In this scene, Jane Glover, having reached adulthood, has come to London to live and work:

“She walked over Waterloo Bridge, her soft slim brown leather briefcase, much like a music-case, by her side, and she felt she looked somehow different from everyone else hurrying over the bridge at this time. It was a beautiful view, the grand buildings lined up along the green flood as if they were holding back something torrential.  As if on planned response, a boat hooted, somewhere down towards the City, its blast echoing between the sides of the canyon, and Big Ben replied with its half-hour chime. She was  starting to love this city.

And here, in the midst of a dire and totally unanticipated medical crisis,  a character  receives consolation, hope, and even enlightenment while reading aloud from, of all things, The Casebook of Sherlock Holmes:

“As he read on, he grew absorbed in the story, and had to resist the temptation to fall silent, and read on rapidly in his own enchantment, his eye flying more swiftly over the page than his tongue could. Some [stories] were better than others, but he loved the rhythm of it; he loved the way the world, so baffling and meaningless at the beginning of each story, fell into place before Sherlock Holmes, so wonderful a reader of facts that everything made sense to him, everything under the most disparate and unnarrated surfaces….

“There seemed to be an obvious connection between the tasks of Sherlock Holmes and these  medical investigations. It seemed to  him that, like geologists wandering over a lawn buckled by seams of coal, the doctors were trying to work out the reality and the substance of profound events by means of the most external and conspicuous signs.

Such precision of expression! One rejoices in it. That said, there were times when the pace of the novel slowed almost to a halt. Since it comes in at just under six hundred pages, this is perhaps not too surprising. At any rate, it is certainly allowable, given the overall richness with which Philip Hensher has endowed his splendid, sprawling narrative. The Northern Clemency is in the tradition of the great English novel. It is stately, even magisterial in its slow progress, although there were times when I raced through it, needing to know – urgently! – what was to become of  one character or another.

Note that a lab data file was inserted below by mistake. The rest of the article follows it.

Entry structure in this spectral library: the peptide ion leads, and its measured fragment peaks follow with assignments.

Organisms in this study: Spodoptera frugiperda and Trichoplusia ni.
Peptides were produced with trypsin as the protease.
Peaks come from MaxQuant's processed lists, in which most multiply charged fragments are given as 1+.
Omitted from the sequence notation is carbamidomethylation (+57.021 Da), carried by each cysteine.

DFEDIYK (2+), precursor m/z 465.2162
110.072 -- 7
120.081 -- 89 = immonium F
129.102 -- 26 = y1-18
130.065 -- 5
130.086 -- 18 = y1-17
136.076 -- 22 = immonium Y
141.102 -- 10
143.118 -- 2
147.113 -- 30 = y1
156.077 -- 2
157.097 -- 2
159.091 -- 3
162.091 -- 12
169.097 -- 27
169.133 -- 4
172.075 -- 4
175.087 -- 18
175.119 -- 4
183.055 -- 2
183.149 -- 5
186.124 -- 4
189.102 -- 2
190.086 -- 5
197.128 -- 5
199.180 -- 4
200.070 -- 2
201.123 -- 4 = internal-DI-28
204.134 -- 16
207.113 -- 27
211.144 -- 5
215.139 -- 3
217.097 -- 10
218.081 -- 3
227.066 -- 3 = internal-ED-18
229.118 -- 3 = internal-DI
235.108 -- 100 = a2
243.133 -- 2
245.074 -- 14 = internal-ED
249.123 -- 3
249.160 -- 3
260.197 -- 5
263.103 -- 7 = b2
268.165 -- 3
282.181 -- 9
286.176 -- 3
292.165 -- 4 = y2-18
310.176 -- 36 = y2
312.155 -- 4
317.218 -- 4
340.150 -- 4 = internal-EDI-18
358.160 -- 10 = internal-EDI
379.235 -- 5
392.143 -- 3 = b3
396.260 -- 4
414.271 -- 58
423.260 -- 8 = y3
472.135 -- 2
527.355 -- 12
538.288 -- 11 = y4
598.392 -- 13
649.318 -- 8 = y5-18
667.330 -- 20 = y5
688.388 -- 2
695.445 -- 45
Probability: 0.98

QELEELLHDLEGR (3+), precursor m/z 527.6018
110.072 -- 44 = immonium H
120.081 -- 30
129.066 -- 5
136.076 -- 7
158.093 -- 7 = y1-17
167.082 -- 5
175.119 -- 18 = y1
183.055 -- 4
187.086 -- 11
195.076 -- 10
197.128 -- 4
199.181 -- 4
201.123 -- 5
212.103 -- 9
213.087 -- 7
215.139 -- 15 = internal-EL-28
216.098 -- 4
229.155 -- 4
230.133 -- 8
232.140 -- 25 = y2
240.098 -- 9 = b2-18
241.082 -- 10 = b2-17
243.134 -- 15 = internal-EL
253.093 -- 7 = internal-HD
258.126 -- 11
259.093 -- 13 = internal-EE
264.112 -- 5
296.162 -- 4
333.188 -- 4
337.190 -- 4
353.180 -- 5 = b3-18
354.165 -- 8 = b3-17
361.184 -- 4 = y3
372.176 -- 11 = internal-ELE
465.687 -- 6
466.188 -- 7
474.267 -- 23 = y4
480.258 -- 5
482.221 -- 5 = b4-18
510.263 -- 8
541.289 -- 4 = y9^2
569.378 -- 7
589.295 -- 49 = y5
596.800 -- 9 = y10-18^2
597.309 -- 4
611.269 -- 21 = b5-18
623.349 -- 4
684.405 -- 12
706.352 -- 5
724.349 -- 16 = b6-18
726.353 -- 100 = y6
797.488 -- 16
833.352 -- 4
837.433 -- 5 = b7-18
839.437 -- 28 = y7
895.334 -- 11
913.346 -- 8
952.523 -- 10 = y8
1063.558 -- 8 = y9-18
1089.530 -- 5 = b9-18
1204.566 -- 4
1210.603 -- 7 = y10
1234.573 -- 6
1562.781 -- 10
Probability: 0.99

So – do I recommend The Northern Clemency? Yes – oh, yes!

Philip Hensher

Philip Hensher

4 Comments

  1. Literary Musings « Books to the Ceiling said,

    […] already reviewed Philip Hensher’s exceptionally fine novel. I finally finished Home several days ago. Although shorter than either of the above titles, it […]

  2. An interlude, in which I treat of (book-related) matters close to home « Books to the Ceiling said,

    […] The Northern Clemency by Philip Hensher […]

  3. Best books of 2009: my own favorites « Books to the Ceiling said,

    […] Marvels by Barry Unsworth The Little Stranger by Sarah Waters The Birthday Present by Barbara Vine The Northern Clemency by Philip […]

  4. Books to talk about – a personal view « Books to the Ceiling said,

    […] – Ian McEwan Trauma – Patrick McGrath Cleaver – Tim Parks Senator’s Wife – Sue Miller The Northern Clemency – Philip Hensher The Housekeeper and the Professor – Yoko Ogawa The Human Stain, […]